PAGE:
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Beyond the Health Care System

Key messages & Research issues

  • Chronic Diseases provide many opportunities for interaction to prevent deterioration: health promotion, primary prevention, treatment and rehabilitation are part of a continuum of management of a health condition.
  • Determinants of Chronic Diseases and opportunities to influence those relate to the level of individuals and their direct environment, to social and community networks and to policy levels. Inequities play a major role, but the differentials are poorly understood. There is a big global disparity in action plans and strategies to address the determinants of Chronic Diseases.
  • How to mainstream health in other policies? How to ensure interact with decision makers at different levels and with the general public, so that sound policies are made and followed by action?

Determinants of CDs

The generally slow progression and long duration of CDs provides many opportunities for interaction to prevent a deterioration of condition. From that perspective, a distinction between health promotion, primary prevention, treatment and rehabilitation is less relevant; they are part of a continuum of management of health conditions.

The development of CDs is influenced by determinants at different levels: by the general socio-economic, cultural and environment context (eg globalization, urbanization, ageing); by common modifiable risk factors (unhealthy diet, physical inactivity and tobacco use); by unmodifiable risk factors (age, heredity) and by intermediate risk factors (eg raised blood pressure, raised blood glucose, abnormal blood lipids, obesity) (World Health Organisation 2005). This classification suggests spheres of influence related to the individual and his direct environment, to social and community networks and to the policy level. Inequities play a major role, but the differentials between and within countries are poorly understood.

Human behaviour is central in the increased incidence in many CDs, in particular those that are diet related. Recently it was again shown that one third to half of the diabetic cases could be reversed or prevented with increased physical activity and a healthier diet (Knowler et al. 2009;Misra 2009). Health providers and promoters often focus on the individual as the primary cause of an unhealthy diet or a sedentary life style. However, evidence from intervention studies underlines the limited effect of interventions targeting the individual. Increasingly, the living environment is being accepted as the major determinant adversely affecting diet and lifestyle. Very often, the options for an optimal lifestyle are simply not available. Limited access to healthy foods (be it physical or economic), safety and cultural issues hampering physical activity, poor city planning are just a few examples.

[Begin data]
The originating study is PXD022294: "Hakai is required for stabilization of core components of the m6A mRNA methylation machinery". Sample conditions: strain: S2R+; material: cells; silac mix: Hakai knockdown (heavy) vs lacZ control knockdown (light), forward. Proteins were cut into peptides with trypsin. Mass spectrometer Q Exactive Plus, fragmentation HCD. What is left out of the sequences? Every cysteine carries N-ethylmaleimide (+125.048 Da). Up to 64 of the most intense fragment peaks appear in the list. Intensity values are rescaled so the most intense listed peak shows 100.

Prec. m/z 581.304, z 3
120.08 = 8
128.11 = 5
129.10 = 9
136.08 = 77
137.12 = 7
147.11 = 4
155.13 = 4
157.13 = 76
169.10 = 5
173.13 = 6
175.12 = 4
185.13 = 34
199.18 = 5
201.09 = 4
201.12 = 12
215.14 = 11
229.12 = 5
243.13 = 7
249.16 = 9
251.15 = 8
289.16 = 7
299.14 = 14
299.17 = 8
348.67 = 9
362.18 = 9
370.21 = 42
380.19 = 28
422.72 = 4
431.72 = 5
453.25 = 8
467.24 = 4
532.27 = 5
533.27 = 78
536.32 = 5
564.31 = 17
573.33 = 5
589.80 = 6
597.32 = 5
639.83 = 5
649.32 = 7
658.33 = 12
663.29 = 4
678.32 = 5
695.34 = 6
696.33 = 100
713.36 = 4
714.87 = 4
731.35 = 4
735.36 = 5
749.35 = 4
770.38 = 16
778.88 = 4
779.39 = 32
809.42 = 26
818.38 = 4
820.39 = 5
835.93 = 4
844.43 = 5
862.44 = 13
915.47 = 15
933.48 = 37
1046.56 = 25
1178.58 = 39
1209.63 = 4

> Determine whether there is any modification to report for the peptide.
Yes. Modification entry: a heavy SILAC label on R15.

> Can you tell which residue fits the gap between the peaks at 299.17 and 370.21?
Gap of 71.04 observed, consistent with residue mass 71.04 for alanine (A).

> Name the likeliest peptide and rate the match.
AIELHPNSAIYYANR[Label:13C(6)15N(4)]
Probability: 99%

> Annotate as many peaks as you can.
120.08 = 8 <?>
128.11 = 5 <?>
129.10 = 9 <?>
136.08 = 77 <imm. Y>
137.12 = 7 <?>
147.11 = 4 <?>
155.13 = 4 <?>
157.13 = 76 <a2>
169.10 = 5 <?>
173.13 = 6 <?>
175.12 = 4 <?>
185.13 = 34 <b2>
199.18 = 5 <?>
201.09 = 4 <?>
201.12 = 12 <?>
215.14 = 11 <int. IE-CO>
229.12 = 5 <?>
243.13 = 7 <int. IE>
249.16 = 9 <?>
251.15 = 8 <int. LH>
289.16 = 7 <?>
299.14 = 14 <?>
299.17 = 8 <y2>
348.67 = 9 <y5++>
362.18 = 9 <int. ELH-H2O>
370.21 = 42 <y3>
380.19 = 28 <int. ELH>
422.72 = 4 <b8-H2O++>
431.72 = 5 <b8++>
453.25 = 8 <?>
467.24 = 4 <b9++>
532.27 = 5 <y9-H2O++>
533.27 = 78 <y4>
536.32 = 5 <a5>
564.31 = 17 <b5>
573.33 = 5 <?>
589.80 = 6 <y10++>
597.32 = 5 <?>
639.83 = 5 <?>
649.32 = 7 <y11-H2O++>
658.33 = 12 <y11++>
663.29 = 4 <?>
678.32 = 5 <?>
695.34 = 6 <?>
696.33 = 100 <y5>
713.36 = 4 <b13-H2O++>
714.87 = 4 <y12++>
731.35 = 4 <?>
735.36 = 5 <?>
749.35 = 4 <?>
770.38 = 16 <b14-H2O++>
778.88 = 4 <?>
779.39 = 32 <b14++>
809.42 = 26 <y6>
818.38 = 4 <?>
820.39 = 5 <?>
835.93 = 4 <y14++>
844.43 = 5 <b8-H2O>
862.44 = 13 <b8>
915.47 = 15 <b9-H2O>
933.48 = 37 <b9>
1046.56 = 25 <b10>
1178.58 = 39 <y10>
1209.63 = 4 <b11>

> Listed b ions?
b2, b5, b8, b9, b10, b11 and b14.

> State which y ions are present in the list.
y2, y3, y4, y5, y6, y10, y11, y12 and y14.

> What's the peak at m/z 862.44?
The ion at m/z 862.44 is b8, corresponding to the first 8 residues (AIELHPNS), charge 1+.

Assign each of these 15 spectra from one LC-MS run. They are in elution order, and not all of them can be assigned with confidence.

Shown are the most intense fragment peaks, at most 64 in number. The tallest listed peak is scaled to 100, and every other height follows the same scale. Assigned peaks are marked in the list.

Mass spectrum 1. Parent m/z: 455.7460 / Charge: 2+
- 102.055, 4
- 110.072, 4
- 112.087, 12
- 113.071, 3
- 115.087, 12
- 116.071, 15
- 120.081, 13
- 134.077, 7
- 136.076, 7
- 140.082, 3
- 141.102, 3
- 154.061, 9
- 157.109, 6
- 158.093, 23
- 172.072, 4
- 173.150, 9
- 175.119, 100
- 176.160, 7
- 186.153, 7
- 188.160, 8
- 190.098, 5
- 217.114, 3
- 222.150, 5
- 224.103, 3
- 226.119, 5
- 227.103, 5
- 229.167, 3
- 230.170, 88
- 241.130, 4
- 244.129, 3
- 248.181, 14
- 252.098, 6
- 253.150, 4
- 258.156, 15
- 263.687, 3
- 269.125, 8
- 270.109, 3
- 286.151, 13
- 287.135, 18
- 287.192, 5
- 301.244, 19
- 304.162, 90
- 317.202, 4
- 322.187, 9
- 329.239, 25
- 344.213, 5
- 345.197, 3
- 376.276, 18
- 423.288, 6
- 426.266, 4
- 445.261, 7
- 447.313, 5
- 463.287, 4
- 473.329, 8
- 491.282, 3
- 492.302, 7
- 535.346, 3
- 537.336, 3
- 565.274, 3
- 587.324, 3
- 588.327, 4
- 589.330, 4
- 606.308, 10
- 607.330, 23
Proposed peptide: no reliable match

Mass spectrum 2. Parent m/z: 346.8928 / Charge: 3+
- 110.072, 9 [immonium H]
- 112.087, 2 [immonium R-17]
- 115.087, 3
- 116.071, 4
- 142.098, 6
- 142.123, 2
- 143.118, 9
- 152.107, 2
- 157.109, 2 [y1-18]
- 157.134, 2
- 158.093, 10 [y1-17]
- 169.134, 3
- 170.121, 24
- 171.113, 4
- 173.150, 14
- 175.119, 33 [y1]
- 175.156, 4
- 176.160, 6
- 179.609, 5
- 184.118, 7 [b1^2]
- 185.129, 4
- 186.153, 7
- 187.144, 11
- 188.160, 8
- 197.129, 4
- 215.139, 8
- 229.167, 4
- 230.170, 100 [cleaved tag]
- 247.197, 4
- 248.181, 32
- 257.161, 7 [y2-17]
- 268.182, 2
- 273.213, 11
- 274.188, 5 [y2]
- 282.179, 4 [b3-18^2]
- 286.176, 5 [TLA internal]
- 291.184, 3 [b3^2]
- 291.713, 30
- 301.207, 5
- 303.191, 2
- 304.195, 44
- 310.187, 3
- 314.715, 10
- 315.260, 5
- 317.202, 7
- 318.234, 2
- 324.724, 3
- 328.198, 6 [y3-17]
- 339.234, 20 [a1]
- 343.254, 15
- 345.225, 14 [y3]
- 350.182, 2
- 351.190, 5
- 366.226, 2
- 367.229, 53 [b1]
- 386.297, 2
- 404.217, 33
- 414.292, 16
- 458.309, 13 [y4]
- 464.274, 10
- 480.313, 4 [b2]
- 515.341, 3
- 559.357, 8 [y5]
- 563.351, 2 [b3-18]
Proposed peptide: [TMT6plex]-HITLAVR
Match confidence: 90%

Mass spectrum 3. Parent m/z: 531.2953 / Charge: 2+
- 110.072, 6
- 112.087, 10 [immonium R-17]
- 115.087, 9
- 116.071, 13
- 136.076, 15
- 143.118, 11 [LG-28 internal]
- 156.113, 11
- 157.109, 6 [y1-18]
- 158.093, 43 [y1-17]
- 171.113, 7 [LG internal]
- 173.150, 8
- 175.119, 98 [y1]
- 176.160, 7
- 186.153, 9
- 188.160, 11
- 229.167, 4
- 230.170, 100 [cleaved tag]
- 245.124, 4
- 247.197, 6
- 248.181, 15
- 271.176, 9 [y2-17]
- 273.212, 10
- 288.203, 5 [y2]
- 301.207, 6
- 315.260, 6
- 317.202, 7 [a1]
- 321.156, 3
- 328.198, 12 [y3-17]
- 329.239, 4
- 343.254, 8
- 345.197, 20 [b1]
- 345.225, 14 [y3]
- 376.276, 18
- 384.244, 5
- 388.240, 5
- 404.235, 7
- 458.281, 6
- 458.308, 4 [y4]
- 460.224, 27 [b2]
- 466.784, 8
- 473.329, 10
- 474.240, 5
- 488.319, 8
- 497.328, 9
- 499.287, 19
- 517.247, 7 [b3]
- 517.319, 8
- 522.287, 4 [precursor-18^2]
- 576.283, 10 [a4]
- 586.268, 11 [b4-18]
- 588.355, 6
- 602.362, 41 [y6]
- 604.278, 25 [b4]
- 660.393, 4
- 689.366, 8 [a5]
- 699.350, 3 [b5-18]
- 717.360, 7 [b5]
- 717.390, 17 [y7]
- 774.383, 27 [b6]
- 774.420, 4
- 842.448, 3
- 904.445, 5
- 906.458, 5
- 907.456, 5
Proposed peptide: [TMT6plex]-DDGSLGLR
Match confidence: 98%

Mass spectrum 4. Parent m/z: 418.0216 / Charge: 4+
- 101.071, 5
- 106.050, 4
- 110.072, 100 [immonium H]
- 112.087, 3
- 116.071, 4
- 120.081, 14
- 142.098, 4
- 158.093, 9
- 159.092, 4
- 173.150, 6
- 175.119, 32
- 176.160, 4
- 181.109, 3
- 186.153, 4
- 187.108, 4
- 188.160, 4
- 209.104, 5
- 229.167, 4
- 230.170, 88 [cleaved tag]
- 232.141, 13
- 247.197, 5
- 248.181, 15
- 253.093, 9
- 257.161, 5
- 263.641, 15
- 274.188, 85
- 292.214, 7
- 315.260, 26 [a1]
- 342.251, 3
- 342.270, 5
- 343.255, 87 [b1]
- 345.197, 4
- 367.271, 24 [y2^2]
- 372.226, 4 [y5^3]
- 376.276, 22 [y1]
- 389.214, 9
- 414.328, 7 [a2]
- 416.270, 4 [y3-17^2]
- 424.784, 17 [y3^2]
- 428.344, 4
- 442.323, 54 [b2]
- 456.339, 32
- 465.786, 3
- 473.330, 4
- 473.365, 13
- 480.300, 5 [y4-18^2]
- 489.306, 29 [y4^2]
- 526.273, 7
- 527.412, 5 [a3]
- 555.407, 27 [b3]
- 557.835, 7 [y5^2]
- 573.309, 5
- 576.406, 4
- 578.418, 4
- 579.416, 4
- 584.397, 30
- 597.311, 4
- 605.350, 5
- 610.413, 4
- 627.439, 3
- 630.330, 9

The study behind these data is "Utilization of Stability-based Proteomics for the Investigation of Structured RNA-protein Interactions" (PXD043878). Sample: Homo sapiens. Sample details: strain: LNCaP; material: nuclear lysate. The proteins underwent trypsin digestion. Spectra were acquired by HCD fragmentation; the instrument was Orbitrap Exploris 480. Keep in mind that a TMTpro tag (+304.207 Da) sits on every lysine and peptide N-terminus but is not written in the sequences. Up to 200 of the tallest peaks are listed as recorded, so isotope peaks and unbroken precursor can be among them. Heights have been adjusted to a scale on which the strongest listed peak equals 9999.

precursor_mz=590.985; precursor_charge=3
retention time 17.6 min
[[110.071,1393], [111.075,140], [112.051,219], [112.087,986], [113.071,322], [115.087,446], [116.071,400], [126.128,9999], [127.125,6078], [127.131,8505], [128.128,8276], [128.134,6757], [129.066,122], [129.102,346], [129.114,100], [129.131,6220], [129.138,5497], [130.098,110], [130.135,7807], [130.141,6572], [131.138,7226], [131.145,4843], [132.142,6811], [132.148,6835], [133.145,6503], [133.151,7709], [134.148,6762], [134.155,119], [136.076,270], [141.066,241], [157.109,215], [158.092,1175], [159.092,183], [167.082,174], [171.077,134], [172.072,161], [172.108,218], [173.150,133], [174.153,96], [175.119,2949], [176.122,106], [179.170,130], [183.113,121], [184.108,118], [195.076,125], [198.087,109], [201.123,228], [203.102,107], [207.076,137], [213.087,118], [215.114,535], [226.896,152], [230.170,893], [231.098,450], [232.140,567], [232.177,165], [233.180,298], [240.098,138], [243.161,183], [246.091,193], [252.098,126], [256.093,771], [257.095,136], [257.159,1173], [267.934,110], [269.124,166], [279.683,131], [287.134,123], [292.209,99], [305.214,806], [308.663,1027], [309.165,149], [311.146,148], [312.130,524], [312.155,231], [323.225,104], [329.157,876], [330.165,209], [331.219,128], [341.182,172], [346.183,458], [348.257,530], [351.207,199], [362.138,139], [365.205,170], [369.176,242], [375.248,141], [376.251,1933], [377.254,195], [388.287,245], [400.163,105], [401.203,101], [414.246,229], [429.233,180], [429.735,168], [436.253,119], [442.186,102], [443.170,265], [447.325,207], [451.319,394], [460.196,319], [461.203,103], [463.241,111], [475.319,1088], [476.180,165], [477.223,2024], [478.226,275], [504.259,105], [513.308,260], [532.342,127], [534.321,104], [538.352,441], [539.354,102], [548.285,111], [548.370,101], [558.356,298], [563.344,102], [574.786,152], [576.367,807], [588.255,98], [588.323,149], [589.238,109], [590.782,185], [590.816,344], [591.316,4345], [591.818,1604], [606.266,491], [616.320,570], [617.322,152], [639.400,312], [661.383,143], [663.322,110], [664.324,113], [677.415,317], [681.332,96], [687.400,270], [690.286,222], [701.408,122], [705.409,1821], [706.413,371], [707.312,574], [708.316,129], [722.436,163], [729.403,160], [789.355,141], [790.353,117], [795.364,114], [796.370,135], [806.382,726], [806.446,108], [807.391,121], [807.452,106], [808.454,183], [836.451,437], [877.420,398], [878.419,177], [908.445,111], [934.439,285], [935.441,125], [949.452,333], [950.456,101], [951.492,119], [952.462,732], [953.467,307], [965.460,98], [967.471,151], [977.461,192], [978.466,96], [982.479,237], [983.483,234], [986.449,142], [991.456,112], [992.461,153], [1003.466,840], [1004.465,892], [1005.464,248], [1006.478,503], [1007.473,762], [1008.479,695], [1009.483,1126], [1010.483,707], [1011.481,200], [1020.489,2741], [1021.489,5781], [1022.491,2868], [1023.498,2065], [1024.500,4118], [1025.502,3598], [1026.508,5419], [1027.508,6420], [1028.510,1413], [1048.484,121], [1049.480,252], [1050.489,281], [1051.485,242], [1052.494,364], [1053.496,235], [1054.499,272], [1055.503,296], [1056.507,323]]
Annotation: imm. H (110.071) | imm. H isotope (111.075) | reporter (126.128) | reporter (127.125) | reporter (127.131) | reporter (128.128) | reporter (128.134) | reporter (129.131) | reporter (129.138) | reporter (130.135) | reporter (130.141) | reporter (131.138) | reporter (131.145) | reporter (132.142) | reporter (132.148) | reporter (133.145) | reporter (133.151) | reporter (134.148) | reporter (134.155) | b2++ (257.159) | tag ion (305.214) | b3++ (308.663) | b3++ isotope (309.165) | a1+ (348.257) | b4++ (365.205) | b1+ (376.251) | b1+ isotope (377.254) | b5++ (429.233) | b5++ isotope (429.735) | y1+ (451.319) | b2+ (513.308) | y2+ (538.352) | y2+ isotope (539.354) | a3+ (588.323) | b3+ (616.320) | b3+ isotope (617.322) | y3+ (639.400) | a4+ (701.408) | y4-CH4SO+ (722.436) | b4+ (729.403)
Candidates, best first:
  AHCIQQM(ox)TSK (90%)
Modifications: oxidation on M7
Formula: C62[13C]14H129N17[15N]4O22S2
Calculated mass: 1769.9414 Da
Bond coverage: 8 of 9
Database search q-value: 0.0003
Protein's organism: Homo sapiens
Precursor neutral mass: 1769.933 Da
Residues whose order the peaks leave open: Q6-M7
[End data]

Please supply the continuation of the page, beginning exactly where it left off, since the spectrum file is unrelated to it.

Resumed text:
Lessons from experiences in different contexts

Research, national action and political commitment in Cuba

In Cuba, the political commitment for better health is high, at national and local political levels. The government puts considerable resources into the national health system of public providers. CDs have been recognized as a problem since the eighties and regular nationwide surveys to the common risk factors have been performed. There is an intersectoral research programme and a national health program for the management of risk factors and the health determinants up to 2015. It promotes an integrated approach, focusing on health services reorganization to include promotion and prevention (strengthening the role of family doctor and first line health services, a modified function of the policlinics) and on inter-sectoral action and social participation, managed by the government. In terms of care, non-communicable disease management takes place at all levels of health services. The major antihypertensiva and streptokinase are produced locally, and acute care is present in most municipalities. One concrete outcome is a continuous downward trend in coronary heart disease since 1982.

National nutrition policies – Europe, USA and elsewhere

A well-documented example of the influence of an adequate policy response is the Karelia project in Finland, where the curve of mortality rates of coronary hearth disease showed a markedly increased decline from the introduction of a focused health policy (Puska 2002).

A global analysis of existing nutrition policies highlights the disparity in action plans and in particular the absence of strategies on chronic diet related diseases at the national policy level. Some countries in Europe have an exemplary comprehensive policy plan involving all sectors and developed in a very participatory way. Examples of good components of a nutrition policy are the systematic follow-up of certain indicators among target groups in specific environments (Danish indicator program for nutrition surveillance), a program against obesity, in family/community, in schools, in business/ in the health system (Spain), actions to improve availability and access to health food in neighborhoods and schools (USA) and an integrated food/nutrition policy for health and environment: healthy and sustainable (Sweden) (Lachat et al. 2005). These initiatives share a well developed multidisciplinary approach and environmental focus. Among LMIC, there are consistent policy documents in Niger, Swaziland, Mongolia, Cabo Verde, Congo.